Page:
I just opened a new document, began typing, and was surprised to see bold type instead of the correct, non-bolded body type. I can un-bold it of course, but why does Scrivener think that “Body” contains “bold” as one of its attributes? I made no such declaration in the body style itself.
Scrivener doesn’t use styles the way Word does, so most or all the text should be “no style”. There is no “body style” unless you create it and assign it to the text.
Which it looks like the OP did…and said so…
To speak more directly to the point Lunk was trying to make – Scrivener has no default interaction with whatever styles you create. Unlike Word, for example, where you open up a new document and Word will automatically pull up the “Normal” style, Scrivener does not directly apply or use any of your styles regardless of what they are named. As you open a new document – or create a new paragraph of text outside of what has already been formatted – it will fall back to the project’s default text formatting (or, if your project doesn’t have it’s own default text format, to the global Scrivener default text format) and set your new text up in that.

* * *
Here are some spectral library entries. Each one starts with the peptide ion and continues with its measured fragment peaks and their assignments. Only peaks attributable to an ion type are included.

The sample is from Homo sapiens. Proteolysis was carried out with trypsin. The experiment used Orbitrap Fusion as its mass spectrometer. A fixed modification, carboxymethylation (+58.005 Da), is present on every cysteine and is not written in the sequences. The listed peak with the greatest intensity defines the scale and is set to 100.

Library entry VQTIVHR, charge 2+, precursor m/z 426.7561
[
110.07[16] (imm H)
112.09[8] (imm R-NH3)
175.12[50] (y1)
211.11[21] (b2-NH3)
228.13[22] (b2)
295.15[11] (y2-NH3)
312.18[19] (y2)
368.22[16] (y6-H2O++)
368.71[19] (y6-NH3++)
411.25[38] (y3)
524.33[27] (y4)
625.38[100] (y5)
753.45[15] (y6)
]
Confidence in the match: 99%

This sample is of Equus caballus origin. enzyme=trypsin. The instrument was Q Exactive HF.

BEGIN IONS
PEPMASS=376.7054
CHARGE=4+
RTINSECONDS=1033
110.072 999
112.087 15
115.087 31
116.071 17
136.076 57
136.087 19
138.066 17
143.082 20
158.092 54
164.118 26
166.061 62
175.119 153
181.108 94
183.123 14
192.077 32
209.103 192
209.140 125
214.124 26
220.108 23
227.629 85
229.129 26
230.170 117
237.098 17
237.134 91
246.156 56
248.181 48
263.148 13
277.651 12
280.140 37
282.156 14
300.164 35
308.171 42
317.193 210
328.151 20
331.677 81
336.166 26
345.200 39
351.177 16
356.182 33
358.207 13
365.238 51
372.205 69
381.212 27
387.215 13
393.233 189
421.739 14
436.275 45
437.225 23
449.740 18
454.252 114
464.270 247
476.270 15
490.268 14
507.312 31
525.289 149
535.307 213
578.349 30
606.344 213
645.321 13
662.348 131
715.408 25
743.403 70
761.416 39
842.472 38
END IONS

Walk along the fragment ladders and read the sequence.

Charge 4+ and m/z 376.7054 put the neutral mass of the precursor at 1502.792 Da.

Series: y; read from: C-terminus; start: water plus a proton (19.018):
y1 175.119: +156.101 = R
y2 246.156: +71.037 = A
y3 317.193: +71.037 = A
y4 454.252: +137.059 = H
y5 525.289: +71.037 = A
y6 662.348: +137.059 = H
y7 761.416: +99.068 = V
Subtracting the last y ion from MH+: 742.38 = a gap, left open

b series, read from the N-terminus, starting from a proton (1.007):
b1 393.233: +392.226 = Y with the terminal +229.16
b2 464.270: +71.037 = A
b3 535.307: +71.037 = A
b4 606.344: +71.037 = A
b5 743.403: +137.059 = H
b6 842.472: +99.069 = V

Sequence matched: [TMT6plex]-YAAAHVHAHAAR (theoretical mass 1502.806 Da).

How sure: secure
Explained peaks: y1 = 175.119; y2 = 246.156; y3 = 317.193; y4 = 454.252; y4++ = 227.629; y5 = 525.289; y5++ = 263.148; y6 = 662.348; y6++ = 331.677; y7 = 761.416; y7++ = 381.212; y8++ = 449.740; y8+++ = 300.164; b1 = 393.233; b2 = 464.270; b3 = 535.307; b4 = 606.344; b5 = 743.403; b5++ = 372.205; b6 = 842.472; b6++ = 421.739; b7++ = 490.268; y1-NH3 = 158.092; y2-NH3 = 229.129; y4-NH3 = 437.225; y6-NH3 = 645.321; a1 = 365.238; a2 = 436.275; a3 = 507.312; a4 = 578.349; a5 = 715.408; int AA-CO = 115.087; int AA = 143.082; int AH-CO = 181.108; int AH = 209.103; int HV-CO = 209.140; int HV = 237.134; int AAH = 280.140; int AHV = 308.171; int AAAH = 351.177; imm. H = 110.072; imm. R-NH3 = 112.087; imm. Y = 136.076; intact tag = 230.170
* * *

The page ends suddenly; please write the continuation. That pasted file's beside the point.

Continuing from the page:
If you never apply a style to any of the text you type, then all of your text will be unstyled even if you’ve gone and manually formatted it along the way. In Word, all of your text has a style applied – if you start manually formatting text, it will try to match it to an existing style or a derivative of that style. Scrivener does not do this. And part of the reason why is the Compile stage. What you see in the editor with your formatting and styles may bear no relation to what comes out of the Compile stage depending on your compiler settings.
The current best practice is to set up your default text formats to be how you want the majority of the text in your project to be. Then, you set up styles for those areas of text that will differ from this and apply those styles only where needed. This makes it much easier for you down the road to set up your Compile settings.